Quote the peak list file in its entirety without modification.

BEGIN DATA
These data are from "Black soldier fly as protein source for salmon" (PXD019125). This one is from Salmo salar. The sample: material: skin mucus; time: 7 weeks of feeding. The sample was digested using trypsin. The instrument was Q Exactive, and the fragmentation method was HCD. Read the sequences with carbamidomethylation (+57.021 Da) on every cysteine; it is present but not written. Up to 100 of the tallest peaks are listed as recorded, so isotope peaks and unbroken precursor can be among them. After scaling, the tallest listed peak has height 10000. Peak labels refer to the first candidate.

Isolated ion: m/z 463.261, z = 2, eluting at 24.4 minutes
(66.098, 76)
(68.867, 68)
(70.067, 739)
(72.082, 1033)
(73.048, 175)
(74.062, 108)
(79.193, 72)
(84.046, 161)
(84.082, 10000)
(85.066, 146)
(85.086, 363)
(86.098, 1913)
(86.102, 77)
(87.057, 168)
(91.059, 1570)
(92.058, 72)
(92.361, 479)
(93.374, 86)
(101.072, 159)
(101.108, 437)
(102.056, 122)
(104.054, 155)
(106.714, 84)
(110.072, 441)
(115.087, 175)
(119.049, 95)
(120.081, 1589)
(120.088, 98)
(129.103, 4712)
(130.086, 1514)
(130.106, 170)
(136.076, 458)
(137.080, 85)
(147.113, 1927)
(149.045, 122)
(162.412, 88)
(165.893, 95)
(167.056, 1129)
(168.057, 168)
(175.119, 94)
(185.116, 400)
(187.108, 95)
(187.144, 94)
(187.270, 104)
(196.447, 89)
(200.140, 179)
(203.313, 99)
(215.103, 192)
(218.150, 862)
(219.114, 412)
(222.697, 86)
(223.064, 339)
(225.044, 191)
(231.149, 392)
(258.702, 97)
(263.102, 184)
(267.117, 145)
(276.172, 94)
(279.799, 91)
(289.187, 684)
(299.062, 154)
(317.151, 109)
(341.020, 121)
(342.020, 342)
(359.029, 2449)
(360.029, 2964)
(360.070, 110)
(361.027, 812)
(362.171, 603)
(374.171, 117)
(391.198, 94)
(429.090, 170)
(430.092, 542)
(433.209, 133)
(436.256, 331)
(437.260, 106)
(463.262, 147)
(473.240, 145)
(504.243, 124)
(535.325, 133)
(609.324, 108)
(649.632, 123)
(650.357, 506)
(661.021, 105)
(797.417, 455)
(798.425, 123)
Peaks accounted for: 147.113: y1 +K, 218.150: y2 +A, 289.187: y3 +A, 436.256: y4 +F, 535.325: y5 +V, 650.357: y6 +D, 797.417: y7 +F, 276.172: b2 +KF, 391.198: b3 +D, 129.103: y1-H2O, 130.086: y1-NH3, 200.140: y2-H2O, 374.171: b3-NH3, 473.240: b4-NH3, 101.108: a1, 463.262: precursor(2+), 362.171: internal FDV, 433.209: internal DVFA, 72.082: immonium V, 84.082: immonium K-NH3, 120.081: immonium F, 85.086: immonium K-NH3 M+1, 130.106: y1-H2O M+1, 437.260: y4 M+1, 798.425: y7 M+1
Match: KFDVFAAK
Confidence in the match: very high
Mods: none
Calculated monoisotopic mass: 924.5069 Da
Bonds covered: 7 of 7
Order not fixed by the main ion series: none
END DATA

These data are from "Black soldier fly as protein source for salmon" (PXD019125). This one is from Salmo salar. The sample: material: skin mucus; time: 7 weeks of feeding. The sample was digested using trypsin. The instrument was Q Exactive, and the fragmentation method was HCD. Read the sequences with carbamidomethylation (+57.021 Da) on every cysteine; it is present but not written. Up to 100 of the tallest peaks are listed as recorded, so isotope peaks and unbroken precursor can be among them. After scaling, the tallest listed peak has height 10000. Peak labels refer to the first candidate.

Isolated ion: m/z 463.261, z = 2, eluting at 24.4 minutes
(66.098, 76)
(68.867, 68)
(70.067, 739)
(72.082, 1033)
(73.048, 175)
(74.062, 108)
(79.193, 72)
(84.046, 161)
(84.082, 10000)
(85.066, 146)
(85.086, 363)
(86.098, 1913)
(86.102, 77)
(87.057, 168)
(91.059, 1570)
(92.058, 72)
(92.361, 479)
(93.374, 86)
(101.072, 159)
(101.108, 437)
(102.056, 122)
(104.054, 155)
(106.714, 84)
(110.072, 441)
(115.087, 175)
(119.049, 95)
(120.081, 1589)
(120.088, 98)
(129.103, 4712)
(130.086, 1514)
(130.106, 170)
(136.076, 458)
(137.080, 85)
(147.113, 1927)
(149.045, 122)
(162.412, 88)
(165.893, 95)
(167.056, 1129)
(168.057, 168)
(175.119, 94)
(185.116, 400)
(187.108, 95)
(187.144, 94)
(187.270, 104)
(196.447, 89)
(200.140, 179)
(203.313, 99)
(215.103, 192)
(218.150, 862)
(219.114, 412)
(222.697, 86)
(223.064, 339)
(225.044, 191)
(231.149, 392)
(258.702, 97)
(263.102, 184)
(267.117, 145)
(276.172, 94)
(279.799, 91)
(289.187, 684)
(299.062, 154)
(317.151, 109)
(341.020, 121)
(342.020, 342)
(359.029, 2449)
(360.029, 2964)
(360.070, 110)
(361.027, 812)
(362.171, 603)
(374.171, 117)
(391.198, 94)
(429.090, 170)
(430.092, 542)
(433.209, 133)
(436.256, 331)
(437.260, 106)
(463.262, 147)
(473.240, 145)
(504.243, 124)
(535.325, 133)
(609.324, 108)
(649.632, 123)
(650.357, 506)
(661.021, 105)
(797.417, 455)
(798.425, 123)
Peaks accounted for: 147.113: y1 +K, 218.150: y2 +A, 289.187: y3 +A, 436.256: y4 +F, 535.325: y5 +V, 650.357: y6 +D, 797.417: y7 +F, 276.172: b2 +KF, 391.198: b3 +D, 129.103: y1-H2O, 130.086: y1-NH3, 200.140: y2-H2O, 374.171: b3-NH3, 473.240: b4-NH3, 101.108: a1, 463.262: precursor(2+), 362.171: internal FDV, 433.209: internal DVFA, 72.082: immonium V, 84.082: immonium K-NH3, 120.081: immonium F, 85.086: immonium K-NH3 M+1, 130.106: y1-H2O M+1, 437.260: y4 M+1, 798.425: y7 M+1
Match: KFDVFAAK
Confidence in the match: very high
Mods: none
Calculated monoisotopic mass: 924.5069 Da
Bonds covered: 7 of 7
Order not fixed by the main ion series: none